Rare plate etched by an American satirist

Designed, etched & published by D.C. Johnston, [Copper printing plate etched recto with nine satires and verso with a pastoral scene.] Boston, ND [but 1830.]
Copper printing plate etched recto and verso, 9 1/8”h x 10 ½”w at edges. Accompanied by recent impressions of recto and verso for reference.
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An etched copper plate by American artist David Claypoole Johnston, produced for his Scraps series of satires. NB: The images below the image of the plate itself are recent impressions taken of the recto and verso.

Johnston (1797?-1865) was a multi-talented artist specializing in caricature and satire. Born and trained in Philadelphia, he moved to Boston in the 1820s and produced lithographs for the Pendletons before transitioning to self-publication. He is best known for his Scraps, a series of nine quarto pamphlets published in the 1830s-40s, each containing several plates bearing multiple comic sketches. Though his bread and butter medium was comic caricature, Johnston also produced a number of political satires, of which the virulently anti-slavery The House that Jeff Built is among the best known.

Offered here is the original etched copper plate for Scraps for 1830: No. 2, plate 4 (I made this identification by chance, after stumbling on an impression illustrated on the Antiquarian Society web site.) The plate features nine images, with the mood ranging in typical Johnston fashion from silliness to biting social commentary. In “Short Accommodation for a Long Gentleman” for example, a tall man lays in a much-too-short bed, his legs sticking out a window and chickens roosting thereon as he makes a dreadful pun: “What honest creatures country fowls are, here have they been roosting on my legs all night without making an irregular appropriation of a single corn.” By contrast, in “A Lame Title” a slave owner brings a runaway before an outraged judge:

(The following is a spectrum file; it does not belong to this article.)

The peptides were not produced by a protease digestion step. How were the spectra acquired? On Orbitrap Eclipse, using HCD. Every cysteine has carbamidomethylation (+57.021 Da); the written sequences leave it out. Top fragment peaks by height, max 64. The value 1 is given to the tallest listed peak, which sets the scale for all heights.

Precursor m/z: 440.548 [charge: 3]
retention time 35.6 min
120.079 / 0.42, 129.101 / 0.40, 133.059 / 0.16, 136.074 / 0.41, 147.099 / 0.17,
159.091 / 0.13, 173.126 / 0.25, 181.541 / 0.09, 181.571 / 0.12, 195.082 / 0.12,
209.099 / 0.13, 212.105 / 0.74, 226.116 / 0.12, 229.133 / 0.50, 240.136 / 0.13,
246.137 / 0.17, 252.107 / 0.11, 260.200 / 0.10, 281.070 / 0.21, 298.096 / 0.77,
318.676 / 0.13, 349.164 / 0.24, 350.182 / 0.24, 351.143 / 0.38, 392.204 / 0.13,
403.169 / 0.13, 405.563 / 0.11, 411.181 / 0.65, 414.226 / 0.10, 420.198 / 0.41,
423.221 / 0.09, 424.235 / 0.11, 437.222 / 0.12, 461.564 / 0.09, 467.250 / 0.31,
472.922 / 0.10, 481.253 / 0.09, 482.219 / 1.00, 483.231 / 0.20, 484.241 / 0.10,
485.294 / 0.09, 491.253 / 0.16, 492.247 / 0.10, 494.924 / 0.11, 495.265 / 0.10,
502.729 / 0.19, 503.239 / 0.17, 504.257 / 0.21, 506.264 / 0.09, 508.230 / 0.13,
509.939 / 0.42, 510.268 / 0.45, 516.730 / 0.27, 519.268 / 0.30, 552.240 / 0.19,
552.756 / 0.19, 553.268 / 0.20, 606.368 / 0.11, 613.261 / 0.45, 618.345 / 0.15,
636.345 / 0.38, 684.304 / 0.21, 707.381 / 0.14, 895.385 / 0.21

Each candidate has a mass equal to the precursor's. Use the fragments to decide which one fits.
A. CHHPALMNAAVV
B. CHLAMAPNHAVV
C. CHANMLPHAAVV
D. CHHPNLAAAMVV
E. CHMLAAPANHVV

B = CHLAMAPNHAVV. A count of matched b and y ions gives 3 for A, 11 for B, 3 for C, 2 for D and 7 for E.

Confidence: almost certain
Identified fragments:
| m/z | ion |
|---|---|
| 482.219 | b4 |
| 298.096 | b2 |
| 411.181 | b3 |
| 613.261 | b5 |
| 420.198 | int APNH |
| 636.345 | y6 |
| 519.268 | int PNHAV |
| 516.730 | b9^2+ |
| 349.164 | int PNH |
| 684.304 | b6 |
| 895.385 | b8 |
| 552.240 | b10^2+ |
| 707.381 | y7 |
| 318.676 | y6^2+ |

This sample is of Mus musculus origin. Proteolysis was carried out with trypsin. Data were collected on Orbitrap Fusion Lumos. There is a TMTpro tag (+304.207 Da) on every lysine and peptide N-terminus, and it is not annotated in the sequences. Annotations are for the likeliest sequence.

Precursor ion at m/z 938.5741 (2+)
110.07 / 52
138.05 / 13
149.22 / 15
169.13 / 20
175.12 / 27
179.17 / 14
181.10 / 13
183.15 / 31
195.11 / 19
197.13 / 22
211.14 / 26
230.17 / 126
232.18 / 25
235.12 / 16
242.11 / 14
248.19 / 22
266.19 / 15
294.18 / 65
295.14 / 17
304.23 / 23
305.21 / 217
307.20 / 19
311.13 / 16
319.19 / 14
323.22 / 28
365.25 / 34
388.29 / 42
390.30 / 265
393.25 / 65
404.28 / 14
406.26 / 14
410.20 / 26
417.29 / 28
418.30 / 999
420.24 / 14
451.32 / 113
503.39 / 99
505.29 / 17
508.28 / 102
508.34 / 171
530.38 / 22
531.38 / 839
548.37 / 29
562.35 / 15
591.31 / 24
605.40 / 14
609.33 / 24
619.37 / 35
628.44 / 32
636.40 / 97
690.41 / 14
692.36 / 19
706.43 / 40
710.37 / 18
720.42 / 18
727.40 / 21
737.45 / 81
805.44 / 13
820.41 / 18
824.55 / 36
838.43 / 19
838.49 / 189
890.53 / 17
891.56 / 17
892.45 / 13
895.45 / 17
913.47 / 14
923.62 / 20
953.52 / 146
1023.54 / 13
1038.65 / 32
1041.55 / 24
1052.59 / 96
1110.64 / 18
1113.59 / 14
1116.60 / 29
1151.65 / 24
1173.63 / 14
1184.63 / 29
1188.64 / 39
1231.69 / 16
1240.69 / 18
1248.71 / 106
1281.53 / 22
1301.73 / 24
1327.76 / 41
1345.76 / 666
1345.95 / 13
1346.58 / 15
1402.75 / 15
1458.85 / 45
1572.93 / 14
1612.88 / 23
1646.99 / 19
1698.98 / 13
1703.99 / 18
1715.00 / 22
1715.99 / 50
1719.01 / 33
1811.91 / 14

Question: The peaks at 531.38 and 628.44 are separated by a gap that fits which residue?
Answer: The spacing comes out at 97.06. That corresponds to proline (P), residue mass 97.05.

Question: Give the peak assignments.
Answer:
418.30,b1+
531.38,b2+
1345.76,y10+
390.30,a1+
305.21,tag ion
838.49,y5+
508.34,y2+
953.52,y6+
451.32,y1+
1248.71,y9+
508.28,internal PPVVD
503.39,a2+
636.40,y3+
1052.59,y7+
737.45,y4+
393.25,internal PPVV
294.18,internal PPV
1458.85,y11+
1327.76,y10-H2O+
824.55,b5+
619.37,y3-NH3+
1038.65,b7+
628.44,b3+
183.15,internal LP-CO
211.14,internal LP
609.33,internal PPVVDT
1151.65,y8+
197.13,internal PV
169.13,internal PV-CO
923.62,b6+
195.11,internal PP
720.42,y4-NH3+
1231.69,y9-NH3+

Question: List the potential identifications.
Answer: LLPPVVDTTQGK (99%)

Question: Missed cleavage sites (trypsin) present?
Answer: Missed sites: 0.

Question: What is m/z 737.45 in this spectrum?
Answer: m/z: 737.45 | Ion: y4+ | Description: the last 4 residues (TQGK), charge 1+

Slaveowner: “The runaway rascal is my property. I bought and paid for him_Here’s an accurate description of the seams on his back which I gave him and a receipted bill of sale from his owner. What stronger evidence would you have?”

Judge: “A receipted bill of sale from his MAKER, sir.”

The verso bears an etching of a pastoral landscape, with a couple in the left foreground engaged either in courtship, argument or both. A quick look at the faces on the couple shows that the plate is unfinished. The size (8 3/8”h x 9 ¾”w at the neat line) suggests that it was intended for separate publication, but it is neither dated, titled, nor, most important, signed. It was almost certainly executed by an artist other than Johnston, as I find no record of his having worked in this genre.

Early engraved copper plates are rare survivals, as the copper was sufficiently valuable that the images were often burnished out and the plates reused or the plates melted down entirely. That said, the David Claypoole Johnston Family Collection at the American Antiquarian Society includes no fewer than six such plates, including four engraved for Scraps No. 7 by John F. Morin after drawings by Johnston. These may be viewed on the AAS web site.

Provenance and references
From the collection of Zita Books, New York City. Background on Johnston from Clarence Brigham, “David Claypoole Johnston: The American Cruikshank” (reprinted from the Proceedings of the American Antiquarian Society for April 1840) and Frank Weitenkampf, American Graphic Art, p. 251.

Condition

Minor soiling and discoloration. Image on verso partially defaced.